The River Guides of Our Lives
This week’s post is dedicated the mentors in our lives. It was also the topic I discussed at the book launch of The Shift from Me to Team: A Guide to Achieving Greatness in Ann Arbor this week. The attendees were warm and enthusiastic, and they raised great questions about both the topic of mentors and the book. I’m grateful for the support and interest!
#leadership #team #PeakPerformance #CoreIdentity #teamdevelopment #ShiftFromMeToTeam #purpose
Reflecting on the recent loss of Don McMillan, my mentor of more than thirty years, has made me realize the power of mentors in guiding our lives.
Life is like a river. At times it has tranquil, calm waters we enjoy effortlessly, and then at others that river has challenging parts where we must call on all our abilities to manage and maneuver effectively. And then, the river has surprises, requiring us to react swiftly to survive.
If we are lucky, we have river guides—mentors—who prepares us for the challenges we face. They coach, support, and stretch us to maneuver the river effectively, even preparing us for the sudden, unexpected, life-threatening challenges we may encounter.
Our mentors stretch us to realize greatness we did not see in ourselves. These mentors may know us better than we know ourselves, and they see what is best for us before we can understand it ourselves.
Some of the Cherished Mentors Who Have Impacted My Life
My mom was my first mentor. Although I was in the fourth grade, I was reading at the first-grade level when we moved from Covina, California, to Swarthmore, Pennsylvania. The school wanted to hold me back, but my parents insisted it would be awkward, given my above-average height. So, my mom took it upon herself to help me study every day after school. Before I could go out to play, all my homework had to be done. Looking back now, I realize I most likely was dyslexic. To do my homework, I would talk to my mom about what I was learning and thinking, and she would capture my thoughts in pencil on our white Formica kitchen table. And then, from what she had written, I would create my homework. These were very difficult times for me, yet she often said, “I can see you becoming President of the United States someday.”
My next mentor was my father, who traveled Monday-Friday for his work. Upon returning one Friday, he asked how football practice was going, and I told him I did not go out for the high school football team. They were State Champions the previous year, and I was only second string on the junior varsity team. My father told me, “You can fail in trying, but you will never fail to try. You get your haircut and ask the coach if he will permit you to come out for the team.” I wonder where I would be today had I not played football in high school.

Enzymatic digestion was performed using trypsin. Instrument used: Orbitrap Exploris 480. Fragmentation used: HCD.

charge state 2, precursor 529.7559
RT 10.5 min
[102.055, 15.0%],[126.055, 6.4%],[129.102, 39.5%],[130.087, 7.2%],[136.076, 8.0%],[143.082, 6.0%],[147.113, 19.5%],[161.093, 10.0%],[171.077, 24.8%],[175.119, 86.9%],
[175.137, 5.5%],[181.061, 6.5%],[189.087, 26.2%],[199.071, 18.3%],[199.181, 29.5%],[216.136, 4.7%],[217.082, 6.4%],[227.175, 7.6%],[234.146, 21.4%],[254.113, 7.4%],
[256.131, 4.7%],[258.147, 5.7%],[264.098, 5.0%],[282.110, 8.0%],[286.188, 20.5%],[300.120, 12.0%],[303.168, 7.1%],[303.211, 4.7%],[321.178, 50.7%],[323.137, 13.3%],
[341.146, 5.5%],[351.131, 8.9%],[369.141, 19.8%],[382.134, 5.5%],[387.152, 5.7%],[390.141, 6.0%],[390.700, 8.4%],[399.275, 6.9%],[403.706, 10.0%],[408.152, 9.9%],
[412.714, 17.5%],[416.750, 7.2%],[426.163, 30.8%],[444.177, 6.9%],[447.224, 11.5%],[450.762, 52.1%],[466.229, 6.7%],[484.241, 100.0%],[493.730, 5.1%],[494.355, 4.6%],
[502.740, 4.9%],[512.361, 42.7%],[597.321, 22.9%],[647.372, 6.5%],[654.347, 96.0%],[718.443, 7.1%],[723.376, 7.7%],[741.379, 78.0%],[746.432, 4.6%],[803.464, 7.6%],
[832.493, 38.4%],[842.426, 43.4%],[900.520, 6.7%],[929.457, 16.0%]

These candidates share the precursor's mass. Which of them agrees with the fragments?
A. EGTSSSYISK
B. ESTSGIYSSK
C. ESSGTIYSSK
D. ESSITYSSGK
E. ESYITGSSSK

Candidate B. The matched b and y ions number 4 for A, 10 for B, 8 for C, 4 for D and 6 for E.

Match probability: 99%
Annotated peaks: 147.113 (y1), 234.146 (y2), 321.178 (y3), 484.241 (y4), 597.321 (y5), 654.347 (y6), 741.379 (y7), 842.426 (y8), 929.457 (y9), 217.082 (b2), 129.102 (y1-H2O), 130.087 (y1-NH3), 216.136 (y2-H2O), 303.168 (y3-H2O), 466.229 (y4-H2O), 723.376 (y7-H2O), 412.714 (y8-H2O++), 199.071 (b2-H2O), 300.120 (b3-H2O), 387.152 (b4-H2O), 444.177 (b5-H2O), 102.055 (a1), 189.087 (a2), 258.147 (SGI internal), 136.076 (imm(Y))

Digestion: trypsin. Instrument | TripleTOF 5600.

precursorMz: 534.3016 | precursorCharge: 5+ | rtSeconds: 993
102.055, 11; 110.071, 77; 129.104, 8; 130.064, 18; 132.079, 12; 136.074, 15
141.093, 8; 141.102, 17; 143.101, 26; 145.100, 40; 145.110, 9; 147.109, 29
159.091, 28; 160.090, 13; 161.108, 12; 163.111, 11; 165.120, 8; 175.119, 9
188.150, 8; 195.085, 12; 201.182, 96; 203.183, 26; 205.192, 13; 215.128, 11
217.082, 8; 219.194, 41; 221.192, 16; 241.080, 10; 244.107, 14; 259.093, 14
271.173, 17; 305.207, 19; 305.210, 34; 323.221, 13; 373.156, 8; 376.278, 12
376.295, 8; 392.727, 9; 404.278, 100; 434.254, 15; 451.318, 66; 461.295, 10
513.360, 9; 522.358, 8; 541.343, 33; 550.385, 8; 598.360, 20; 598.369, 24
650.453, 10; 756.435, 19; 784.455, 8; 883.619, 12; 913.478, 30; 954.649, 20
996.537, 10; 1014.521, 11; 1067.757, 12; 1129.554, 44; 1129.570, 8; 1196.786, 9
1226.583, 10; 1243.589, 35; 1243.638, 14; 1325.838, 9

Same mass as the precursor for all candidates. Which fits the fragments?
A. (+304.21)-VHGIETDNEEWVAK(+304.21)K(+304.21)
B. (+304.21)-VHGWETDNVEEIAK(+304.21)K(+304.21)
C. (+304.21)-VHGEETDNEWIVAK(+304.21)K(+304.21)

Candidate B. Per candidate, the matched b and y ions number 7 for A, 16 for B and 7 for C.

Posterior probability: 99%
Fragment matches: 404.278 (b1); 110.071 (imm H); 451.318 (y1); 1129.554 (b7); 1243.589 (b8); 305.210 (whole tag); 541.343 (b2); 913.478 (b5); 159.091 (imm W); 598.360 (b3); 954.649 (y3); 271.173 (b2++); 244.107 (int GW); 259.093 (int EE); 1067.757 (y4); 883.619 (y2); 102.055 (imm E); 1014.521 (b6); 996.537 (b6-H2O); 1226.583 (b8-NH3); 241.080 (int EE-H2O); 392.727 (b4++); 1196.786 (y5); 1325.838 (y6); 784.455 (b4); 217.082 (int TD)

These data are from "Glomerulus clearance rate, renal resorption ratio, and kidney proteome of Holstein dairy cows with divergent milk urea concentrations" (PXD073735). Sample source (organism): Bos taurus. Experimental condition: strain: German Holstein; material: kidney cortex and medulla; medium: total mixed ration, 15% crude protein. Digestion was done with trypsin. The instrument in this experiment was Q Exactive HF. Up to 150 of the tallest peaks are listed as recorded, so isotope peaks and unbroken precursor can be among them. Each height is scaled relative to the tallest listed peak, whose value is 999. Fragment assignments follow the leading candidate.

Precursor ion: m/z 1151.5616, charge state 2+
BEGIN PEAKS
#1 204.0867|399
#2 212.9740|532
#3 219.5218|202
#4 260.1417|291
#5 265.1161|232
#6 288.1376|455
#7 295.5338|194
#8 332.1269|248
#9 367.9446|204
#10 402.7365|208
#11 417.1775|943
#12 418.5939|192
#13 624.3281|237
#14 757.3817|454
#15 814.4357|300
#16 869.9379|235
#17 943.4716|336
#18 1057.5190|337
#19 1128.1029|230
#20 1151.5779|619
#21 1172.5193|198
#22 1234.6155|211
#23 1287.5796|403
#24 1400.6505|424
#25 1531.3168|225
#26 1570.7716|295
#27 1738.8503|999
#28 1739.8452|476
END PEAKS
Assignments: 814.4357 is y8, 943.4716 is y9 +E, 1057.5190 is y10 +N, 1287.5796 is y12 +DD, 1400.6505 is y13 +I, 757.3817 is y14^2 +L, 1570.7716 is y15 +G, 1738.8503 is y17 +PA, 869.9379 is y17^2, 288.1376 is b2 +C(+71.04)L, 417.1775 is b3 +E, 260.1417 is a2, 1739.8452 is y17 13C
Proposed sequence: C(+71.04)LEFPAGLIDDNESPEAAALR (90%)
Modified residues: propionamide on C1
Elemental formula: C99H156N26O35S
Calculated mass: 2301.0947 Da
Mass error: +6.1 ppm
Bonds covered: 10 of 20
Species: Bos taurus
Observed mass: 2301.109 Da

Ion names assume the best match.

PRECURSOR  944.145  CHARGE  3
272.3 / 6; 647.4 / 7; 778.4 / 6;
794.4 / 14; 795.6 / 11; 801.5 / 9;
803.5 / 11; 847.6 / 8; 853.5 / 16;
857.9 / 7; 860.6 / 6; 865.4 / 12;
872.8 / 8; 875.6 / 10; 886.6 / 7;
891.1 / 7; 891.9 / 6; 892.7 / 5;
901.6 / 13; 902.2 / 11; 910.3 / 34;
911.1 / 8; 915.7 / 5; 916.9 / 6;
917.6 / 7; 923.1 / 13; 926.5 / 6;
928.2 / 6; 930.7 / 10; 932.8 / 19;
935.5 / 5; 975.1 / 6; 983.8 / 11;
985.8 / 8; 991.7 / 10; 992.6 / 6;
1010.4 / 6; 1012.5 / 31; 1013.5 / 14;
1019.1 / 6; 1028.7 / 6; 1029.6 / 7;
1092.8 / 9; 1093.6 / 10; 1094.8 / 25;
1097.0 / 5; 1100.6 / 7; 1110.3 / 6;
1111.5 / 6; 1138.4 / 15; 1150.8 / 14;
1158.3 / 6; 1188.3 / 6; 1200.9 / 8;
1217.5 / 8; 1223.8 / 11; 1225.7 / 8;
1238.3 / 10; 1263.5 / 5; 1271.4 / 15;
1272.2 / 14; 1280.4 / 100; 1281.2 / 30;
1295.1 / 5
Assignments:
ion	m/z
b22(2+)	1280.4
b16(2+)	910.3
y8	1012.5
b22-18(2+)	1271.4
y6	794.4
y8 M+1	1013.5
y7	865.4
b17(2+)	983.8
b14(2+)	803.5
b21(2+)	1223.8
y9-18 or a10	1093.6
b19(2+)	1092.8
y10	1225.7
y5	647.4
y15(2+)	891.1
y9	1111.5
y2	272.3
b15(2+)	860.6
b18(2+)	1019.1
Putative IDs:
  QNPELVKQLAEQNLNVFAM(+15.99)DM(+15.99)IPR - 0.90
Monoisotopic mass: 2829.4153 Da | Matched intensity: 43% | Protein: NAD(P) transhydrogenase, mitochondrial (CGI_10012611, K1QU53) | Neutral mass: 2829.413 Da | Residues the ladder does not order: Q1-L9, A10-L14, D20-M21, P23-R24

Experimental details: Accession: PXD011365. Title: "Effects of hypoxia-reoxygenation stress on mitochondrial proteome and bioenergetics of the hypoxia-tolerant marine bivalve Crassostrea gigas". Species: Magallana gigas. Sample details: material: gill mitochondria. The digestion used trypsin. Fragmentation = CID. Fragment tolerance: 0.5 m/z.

I was fortunate to play football for Head Coach Bo Schembechler at Michigan Football and then work for him for twelve years on his staff. Having Bo as a coach was extremely challenging. His high expectations of you on the field, in the classroom, and in the community were extraordinary. His demanding style was intimidating. Interestingly, when off the field, his demonstration of love for you was comforting. You knew he cared about you, and what he was doing was not for himself but for you.
Bo’s deep purpose in life was to challenge others to be all they could be. Even when we were dining out together, Bo would often engage with the server, challenging them on poor service, or congratulating them on something done well. He wanted to help everyone he encountered perform closer to their potential for their own personal development.
For more than thirty years, Don McMillan was my executive coaching mentor. He had a deeper understanding of human nature than any person I know. Don was hard on me like Bo was, challenging me to be the best executive coach I could be. He knew what buttons to push and when to back off. I would get five to ten emails and three to five phone calls a week from him informing me of the latest research on human nature that I needed to learn and know.
Don was the last long-term mentor I will have. On the evening Don passed away this year, I had over 800 unopened emails from him, including one from that evening. I have not opened that last email—it’s difficult for me to accept that the last of the mentors who seemed to dedicate their lives to my development is now gone.
There is something in our mentors that resides in us also. For us to admire, respect, and desire to listen to these mentors reveals the qualities we admire most. For these qualities to be meaningful, they also reside in us. However, the qualities we admire in our mentors are not as fully developed in us as we desire. With that understanding, we can move forward with greater confidence that we are on a journey to honoring who we are meant to be and become, and potentially become a mentor to someone else navigating their life’s river.